Defining and measuring reproductive concerns of female cancer survivors.

Lari Wenzel*, Aysun Dogan-Ates, Rana Habbal, Ross Berkowitz, Donald P. Goldstein, Marilyn Bernstein, Brenda Coffey Kluhsman, Kathryn Osann, Edward Newlands, Michael J. Seckl, Barry Hancock, David Cella

*Corresponding author for this work

Research output: Contribution to journalArticlepeer-review

169 Scopus citations


Although women diagnosed with cancer during their childbearing years are at significant risk for infertility, we know little about the relationship between infertility and long-term quality of life (QOL). To examine these relationships, we assessed psychosocial and reproductive concerns and QOL in 231 female cancer survivors. Greater reproductive concerns were significantly associated with lower QOL on numerous dimensions (P<.001). In a multiple regression model, social support, gynecologic problems, and reproductive concerns accounted for 63% of the variance in QOL scores. Women who reported wanting to conceive after cancer, but were not able to, reported significantly more reproductive concerns than those who were able to reproduce after cancer (P<.001). These preliminary data suggest that at least for vulnerable subgroups, the issue of reproductive concerns is worthy of additional investigation to assist cancer survivors living with the threat or reality of infertility.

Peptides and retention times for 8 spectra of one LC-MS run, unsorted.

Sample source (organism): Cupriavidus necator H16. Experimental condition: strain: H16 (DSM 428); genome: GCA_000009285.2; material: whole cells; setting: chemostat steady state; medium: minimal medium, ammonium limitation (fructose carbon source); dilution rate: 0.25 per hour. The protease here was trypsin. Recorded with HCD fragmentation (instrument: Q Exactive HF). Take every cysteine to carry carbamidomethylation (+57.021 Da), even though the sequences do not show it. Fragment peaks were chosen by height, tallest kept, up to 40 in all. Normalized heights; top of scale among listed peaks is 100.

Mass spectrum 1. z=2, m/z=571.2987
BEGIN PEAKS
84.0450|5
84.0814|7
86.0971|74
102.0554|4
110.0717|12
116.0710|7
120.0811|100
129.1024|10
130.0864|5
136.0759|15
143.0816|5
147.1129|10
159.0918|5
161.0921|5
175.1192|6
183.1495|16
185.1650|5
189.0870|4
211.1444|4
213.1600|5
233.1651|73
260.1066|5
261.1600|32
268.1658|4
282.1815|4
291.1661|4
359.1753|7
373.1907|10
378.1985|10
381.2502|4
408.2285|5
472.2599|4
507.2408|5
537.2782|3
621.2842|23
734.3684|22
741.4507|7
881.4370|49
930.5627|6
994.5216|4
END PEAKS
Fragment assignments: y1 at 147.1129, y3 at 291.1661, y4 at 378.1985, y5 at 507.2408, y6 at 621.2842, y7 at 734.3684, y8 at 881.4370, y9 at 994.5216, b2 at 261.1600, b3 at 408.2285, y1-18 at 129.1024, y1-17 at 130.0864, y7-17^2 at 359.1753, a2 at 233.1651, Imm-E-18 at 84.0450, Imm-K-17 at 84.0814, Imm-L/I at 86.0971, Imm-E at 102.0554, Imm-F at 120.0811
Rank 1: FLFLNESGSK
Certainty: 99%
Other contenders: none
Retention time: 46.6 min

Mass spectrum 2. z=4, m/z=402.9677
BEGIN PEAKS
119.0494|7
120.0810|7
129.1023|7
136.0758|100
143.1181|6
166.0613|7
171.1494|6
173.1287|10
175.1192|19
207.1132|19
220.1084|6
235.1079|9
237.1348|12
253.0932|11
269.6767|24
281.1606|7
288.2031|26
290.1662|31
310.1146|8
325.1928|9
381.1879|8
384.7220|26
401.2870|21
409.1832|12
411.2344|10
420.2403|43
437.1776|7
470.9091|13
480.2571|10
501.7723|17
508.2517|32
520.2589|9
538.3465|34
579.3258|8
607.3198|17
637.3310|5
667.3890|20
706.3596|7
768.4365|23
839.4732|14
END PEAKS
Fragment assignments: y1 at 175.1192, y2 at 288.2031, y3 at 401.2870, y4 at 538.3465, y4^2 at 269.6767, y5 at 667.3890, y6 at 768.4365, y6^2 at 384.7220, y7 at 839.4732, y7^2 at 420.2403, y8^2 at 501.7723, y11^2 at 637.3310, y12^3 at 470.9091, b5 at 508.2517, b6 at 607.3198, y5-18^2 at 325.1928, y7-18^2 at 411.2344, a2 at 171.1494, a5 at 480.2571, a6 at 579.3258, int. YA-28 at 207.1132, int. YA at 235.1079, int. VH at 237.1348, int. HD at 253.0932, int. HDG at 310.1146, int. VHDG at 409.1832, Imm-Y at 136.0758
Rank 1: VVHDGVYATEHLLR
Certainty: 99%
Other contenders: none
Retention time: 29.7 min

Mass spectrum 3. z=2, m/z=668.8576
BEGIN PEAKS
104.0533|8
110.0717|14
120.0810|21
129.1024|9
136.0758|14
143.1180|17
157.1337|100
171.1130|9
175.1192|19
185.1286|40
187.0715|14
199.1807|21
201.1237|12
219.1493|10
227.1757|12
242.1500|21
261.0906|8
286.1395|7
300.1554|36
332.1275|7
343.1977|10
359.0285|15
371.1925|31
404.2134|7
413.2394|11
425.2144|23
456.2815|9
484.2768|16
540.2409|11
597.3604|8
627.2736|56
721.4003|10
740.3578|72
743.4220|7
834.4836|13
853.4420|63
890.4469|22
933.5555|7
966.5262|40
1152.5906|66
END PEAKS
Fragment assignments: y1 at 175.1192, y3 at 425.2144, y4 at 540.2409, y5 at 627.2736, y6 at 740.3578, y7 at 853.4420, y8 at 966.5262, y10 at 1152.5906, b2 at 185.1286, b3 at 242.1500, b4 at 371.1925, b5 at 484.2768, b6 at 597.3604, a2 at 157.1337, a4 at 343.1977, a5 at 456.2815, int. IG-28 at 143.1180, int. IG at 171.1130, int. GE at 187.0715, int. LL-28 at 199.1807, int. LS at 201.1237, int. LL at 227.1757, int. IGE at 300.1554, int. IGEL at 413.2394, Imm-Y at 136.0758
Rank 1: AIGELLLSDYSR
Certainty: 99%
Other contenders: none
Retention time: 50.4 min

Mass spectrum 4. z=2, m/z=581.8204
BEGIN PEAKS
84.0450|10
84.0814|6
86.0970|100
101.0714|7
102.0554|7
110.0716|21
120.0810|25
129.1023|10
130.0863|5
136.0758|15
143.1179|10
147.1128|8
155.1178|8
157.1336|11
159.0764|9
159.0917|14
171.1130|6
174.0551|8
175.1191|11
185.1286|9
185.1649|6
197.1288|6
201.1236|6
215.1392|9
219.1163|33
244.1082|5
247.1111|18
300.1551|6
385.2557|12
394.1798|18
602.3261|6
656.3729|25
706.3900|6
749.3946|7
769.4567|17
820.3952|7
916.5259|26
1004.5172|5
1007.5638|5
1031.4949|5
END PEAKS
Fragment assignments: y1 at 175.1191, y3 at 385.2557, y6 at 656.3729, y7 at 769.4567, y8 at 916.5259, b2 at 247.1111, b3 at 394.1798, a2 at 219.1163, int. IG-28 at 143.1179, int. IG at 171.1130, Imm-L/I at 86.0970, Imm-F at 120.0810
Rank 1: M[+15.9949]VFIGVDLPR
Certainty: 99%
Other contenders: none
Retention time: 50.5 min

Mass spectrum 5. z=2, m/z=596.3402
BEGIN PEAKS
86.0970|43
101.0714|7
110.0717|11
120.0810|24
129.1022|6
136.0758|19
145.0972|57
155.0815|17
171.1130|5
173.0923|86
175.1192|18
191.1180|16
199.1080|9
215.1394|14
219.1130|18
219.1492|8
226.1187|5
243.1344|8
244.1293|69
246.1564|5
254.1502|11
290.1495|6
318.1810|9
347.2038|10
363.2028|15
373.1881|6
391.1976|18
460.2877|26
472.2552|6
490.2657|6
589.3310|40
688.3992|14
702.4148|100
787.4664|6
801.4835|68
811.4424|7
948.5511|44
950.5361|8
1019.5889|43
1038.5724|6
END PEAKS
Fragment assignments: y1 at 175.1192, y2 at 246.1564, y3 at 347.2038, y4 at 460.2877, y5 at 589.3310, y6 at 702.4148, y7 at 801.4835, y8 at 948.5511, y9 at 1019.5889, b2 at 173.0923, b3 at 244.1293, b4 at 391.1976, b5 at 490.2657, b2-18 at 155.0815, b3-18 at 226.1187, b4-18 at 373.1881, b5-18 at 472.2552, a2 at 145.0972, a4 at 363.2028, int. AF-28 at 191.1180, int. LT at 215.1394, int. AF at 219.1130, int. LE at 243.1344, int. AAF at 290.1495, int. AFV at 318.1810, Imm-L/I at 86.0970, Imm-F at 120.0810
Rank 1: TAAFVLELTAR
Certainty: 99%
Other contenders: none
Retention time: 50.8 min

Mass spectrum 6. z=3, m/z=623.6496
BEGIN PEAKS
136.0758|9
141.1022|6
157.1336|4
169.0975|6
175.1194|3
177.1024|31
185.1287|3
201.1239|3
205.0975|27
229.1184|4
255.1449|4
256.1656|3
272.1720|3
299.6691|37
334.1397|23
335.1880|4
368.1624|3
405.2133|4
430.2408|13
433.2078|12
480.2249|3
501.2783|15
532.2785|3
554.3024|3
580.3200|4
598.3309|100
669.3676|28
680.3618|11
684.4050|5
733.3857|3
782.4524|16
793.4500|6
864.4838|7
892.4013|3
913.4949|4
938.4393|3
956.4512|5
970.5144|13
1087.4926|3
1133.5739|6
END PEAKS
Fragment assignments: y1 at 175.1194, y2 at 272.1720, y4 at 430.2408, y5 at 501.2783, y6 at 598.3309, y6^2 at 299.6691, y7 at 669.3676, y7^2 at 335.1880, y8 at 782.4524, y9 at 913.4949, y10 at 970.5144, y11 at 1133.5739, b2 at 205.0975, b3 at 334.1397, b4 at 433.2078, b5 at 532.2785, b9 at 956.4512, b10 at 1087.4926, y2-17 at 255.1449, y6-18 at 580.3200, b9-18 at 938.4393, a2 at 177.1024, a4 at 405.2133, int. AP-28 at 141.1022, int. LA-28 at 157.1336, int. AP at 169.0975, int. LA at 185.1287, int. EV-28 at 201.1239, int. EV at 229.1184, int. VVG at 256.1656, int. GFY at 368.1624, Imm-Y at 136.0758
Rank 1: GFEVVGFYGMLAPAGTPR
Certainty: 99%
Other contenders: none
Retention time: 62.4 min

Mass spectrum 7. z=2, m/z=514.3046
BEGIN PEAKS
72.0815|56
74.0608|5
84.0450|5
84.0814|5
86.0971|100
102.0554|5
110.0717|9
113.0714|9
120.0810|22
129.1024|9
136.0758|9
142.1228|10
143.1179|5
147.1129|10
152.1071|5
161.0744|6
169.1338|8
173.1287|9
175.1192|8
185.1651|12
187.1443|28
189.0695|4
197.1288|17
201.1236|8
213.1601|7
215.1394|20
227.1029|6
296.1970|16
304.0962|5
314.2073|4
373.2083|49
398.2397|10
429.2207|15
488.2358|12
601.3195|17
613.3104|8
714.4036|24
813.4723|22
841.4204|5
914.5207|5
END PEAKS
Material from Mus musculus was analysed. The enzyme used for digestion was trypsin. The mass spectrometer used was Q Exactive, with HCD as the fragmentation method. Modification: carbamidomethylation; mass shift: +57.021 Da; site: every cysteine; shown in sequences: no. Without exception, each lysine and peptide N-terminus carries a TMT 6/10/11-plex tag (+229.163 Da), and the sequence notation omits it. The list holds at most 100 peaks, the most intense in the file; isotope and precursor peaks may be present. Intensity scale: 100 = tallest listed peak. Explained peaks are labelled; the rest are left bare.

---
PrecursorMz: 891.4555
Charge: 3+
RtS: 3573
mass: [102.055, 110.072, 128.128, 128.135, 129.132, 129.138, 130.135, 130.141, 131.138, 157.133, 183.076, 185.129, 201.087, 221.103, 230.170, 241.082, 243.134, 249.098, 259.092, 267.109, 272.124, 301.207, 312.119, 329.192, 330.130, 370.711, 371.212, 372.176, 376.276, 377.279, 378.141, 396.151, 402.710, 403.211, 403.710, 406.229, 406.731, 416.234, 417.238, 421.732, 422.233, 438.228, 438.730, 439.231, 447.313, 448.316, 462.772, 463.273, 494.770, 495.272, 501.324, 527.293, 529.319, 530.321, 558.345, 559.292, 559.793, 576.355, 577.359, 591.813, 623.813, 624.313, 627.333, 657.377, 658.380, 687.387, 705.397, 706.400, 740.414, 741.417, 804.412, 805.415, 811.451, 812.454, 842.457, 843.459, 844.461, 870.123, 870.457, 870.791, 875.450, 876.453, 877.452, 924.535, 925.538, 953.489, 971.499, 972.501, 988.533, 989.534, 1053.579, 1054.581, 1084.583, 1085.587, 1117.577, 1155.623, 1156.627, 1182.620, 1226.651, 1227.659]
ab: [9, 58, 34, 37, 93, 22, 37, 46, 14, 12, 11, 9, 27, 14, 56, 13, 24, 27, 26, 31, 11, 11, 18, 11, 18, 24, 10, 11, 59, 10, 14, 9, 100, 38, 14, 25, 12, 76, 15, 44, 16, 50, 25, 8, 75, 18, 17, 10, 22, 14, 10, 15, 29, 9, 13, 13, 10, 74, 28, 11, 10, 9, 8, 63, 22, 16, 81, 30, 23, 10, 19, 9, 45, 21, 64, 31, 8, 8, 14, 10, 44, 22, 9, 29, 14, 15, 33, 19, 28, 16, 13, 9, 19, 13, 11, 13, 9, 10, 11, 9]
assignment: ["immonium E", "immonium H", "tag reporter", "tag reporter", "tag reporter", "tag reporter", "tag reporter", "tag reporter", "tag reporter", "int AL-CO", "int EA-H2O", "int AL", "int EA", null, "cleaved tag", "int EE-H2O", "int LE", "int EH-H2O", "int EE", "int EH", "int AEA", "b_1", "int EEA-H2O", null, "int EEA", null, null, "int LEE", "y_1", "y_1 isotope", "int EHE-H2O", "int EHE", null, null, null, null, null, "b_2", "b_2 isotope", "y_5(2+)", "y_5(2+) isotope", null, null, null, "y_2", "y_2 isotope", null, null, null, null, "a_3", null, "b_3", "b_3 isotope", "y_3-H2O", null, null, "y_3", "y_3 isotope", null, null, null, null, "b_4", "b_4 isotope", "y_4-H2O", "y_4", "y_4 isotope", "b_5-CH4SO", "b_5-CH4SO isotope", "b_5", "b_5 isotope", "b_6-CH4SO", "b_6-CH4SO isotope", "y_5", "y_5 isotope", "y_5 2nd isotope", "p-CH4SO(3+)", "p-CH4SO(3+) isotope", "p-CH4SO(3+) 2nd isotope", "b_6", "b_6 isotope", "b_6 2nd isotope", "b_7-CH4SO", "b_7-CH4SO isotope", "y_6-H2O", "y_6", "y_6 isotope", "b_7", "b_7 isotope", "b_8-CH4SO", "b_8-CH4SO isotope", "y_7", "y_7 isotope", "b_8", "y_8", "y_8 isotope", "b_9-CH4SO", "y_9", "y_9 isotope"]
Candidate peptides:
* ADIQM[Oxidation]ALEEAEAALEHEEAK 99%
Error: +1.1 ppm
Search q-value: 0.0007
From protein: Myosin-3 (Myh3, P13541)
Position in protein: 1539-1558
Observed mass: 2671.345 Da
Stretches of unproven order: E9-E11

Original languageEnglish (US)
Pages (from-to)94-98
Number of pages5
JournalJournal of the National Cancer Institute. Monographs
Issue number34
StatePublished - 2005

ASJC Scopus subject areas

  • Oncology
  • Cancer Research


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